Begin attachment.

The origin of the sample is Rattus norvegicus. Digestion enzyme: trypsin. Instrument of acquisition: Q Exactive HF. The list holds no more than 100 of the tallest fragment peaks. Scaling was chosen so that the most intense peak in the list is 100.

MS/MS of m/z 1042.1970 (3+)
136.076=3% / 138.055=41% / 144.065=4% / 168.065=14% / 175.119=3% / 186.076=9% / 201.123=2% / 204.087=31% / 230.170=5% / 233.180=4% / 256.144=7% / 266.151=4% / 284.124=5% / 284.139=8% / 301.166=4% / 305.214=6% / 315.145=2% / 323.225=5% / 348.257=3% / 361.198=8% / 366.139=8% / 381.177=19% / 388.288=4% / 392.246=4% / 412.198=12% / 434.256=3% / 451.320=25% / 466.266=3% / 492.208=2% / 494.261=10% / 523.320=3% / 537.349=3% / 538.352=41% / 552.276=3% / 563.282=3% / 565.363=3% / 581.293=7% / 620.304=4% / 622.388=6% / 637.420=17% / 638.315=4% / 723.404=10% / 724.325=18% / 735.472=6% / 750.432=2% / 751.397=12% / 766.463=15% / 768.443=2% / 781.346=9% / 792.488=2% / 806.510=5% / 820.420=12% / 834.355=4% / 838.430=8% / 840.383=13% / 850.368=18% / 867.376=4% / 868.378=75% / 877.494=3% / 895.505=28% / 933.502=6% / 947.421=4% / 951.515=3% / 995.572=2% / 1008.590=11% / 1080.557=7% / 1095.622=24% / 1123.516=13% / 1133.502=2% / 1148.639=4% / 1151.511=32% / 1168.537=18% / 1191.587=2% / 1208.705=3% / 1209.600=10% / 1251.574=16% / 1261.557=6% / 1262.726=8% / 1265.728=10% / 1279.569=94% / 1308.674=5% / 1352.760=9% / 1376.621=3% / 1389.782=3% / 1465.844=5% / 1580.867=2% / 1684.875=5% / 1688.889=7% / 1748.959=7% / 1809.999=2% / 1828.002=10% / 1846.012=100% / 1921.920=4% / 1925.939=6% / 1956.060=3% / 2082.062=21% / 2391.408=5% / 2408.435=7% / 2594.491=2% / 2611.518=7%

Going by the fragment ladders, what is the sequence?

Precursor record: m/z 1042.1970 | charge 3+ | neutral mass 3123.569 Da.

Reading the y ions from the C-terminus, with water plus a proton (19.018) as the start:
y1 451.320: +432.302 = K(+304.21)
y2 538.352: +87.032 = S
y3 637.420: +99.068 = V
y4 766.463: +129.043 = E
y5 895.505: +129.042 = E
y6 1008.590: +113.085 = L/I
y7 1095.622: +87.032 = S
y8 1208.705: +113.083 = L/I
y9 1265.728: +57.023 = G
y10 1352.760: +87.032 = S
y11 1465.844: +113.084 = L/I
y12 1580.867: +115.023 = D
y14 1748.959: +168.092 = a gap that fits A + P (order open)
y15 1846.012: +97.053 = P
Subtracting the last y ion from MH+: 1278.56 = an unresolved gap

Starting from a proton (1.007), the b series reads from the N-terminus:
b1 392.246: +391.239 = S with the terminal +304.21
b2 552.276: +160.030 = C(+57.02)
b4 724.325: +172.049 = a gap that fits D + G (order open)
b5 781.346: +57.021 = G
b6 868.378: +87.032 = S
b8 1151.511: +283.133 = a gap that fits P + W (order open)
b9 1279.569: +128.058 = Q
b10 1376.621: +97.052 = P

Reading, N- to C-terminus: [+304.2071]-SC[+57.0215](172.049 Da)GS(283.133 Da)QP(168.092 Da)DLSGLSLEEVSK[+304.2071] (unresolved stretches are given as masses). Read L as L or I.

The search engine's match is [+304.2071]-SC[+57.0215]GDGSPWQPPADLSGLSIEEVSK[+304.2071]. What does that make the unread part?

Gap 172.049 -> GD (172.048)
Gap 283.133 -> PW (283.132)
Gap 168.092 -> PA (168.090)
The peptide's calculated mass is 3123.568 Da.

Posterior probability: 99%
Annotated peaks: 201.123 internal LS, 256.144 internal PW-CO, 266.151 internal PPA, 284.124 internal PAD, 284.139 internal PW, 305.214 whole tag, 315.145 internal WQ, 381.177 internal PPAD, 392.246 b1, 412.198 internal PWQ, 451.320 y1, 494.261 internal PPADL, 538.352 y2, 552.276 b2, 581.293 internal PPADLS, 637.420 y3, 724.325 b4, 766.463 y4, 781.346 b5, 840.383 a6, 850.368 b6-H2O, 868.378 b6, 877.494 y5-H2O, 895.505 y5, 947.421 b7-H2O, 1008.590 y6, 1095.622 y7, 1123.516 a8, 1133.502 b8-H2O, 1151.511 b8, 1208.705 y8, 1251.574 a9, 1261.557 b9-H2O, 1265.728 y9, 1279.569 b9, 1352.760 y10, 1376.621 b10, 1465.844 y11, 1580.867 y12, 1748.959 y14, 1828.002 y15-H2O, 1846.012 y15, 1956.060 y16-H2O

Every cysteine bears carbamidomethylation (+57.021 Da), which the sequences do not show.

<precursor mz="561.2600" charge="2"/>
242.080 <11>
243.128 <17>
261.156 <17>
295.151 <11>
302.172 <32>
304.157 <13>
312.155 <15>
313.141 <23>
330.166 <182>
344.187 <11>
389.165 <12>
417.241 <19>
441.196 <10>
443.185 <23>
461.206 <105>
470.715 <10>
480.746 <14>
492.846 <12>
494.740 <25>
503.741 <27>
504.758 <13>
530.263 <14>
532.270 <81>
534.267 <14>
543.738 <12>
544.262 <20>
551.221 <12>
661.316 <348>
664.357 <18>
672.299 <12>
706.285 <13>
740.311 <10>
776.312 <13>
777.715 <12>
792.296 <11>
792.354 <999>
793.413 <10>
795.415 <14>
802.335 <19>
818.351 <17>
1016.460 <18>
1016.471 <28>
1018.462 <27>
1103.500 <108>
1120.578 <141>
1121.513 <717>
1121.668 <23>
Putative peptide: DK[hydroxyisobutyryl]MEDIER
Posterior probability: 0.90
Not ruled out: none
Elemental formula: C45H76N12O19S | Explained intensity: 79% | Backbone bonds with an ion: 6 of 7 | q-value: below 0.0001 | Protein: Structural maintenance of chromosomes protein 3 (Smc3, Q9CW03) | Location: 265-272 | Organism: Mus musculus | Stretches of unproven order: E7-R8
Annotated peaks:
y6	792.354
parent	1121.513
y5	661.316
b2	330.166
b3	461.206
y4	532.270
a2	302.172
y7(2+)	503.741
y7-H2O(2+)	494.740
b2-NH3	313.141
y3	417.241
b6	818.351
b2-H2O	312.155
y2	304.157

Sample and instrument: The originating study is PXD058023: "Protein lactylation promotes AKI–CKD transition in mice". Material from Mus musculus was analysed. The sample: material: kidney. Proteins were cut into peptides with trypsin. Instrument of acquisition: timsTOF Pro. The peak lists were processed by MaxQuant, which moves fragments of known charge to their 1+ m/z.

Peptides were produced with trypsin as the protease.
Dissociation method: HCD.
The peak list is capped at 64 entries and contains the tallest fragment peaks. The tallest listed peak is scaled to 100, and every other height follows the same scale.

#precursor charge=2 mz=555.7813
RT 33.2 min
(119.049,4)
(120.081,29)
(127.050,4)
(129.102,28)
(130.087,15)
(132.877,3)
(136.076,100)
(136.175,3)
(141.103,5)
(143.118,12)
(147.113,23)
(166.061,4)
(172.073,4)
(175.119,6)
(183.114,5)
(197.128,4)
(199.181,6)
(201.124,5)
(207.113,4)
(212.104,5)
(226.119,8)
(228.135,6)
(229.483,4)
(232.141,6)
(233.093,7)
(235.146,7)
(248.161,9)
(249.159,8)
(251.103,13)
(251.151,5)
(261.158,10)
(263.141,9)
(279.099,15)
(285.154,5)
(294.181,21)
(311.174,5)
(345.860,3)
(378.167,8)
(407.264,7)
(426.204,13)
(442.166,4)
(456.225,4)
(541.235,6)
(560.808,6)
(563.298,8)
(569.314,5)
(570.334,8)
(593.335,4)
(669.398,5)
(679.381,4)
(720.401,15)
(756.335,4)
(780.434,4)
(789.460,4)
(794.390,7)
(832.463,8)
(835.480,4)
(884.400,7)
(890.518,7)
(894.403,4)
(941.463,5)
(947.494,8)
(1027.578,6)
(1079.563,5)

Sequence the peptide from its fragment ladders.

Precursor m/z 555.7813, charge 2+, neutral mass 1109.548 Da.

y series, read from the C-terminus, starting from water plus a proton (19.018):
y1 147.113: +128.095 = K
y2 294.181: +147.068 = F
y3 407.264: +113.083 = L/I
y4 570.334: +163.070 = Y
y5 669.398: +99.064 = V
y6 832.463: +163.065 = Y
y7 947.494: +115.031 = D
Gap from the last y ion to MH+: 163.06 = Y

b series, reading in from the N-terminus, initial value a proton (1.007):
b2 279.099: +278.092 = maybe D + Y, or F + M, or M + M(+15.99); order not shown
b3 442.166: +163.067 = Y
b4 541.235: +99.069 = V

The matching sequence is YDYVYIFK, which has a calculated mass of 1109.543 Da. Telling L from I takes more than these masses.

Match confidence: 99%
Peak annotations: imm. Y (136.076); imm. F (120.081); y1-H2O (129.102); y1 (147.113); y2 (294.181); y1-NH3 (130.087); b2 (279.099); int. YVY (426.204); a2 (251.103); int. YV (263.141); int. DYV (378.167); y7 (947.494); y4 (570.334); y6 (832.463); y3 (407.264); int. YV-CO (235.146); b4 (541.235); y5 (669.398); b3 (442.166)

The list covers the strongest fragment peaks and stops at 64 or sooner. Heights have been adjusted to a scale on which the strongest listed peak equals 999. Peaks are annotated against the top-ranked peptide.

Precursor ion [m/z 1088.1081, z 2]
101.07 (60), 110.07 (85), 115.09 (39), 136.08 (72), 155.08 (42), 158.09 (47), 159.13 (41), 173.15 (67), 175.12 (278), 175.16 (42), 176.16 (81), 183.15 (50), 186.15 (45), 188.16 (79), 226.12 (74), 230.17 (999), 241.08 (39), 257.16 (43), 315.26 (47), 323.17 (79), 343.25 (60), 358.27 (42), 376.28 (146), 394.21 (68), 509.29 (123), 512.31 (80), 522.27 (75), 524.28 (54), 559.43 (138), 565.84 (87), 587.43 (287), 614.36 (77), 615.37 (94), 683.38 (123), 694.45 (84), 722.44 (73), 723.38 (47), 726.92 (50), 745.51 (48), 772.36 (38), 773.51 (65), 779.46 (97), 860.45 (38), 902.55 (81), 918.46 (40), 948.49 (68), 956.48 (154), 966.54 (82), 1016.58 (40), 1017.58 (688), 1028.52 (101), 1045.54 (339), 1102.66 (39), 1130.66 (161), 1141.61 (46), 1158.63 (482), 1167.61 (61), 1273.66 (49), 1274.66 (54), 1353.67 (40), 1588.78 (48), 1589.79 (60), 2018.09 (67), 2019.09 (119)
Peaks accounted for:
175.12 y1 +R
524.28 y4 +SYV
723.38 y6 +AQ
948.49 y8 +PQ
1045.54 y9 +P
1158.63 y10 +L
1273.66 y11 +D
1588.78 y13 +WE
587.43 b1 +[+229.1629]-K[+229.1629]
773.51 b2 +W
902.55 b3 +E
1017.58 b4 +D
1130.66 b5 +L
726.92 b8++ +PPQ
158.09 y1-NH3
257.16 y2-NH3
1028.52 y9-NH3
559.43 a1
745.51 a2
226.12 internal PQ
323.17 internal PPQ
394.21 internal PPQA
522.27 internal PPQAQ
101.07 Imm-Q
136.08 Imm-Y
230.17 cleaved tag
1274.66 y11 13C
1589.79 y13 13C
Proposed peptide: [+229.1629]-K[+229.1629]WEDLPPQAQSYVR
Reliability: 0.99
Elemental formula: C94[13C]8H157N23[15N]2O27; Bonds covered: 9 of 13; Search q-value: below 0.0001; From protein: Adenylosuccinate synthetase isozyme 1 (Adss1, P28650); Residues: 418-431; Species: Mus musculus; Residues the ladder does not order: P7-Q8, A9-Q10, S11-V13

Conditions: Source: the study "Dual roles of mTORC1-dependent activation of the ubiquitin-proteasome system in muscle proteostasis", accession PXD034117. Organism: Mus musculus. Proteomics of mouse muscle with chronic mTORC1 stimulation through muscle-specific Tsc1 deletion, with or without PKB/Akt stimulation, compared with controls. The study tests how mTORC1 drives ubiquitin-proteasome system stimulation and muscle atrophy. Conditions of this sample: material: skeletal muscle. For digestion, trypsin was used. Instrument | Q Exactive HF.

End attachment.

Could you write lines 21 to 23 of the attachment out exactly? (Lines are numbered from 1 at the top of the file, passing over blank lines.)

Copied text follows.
Subtracting the last y ion from MH+: 1278.56 = an unresolved gap

Starting from a proton (1.007), the b series reads from the N-terminus:
b1 392.246: +391.239 = S with the terminal +304.21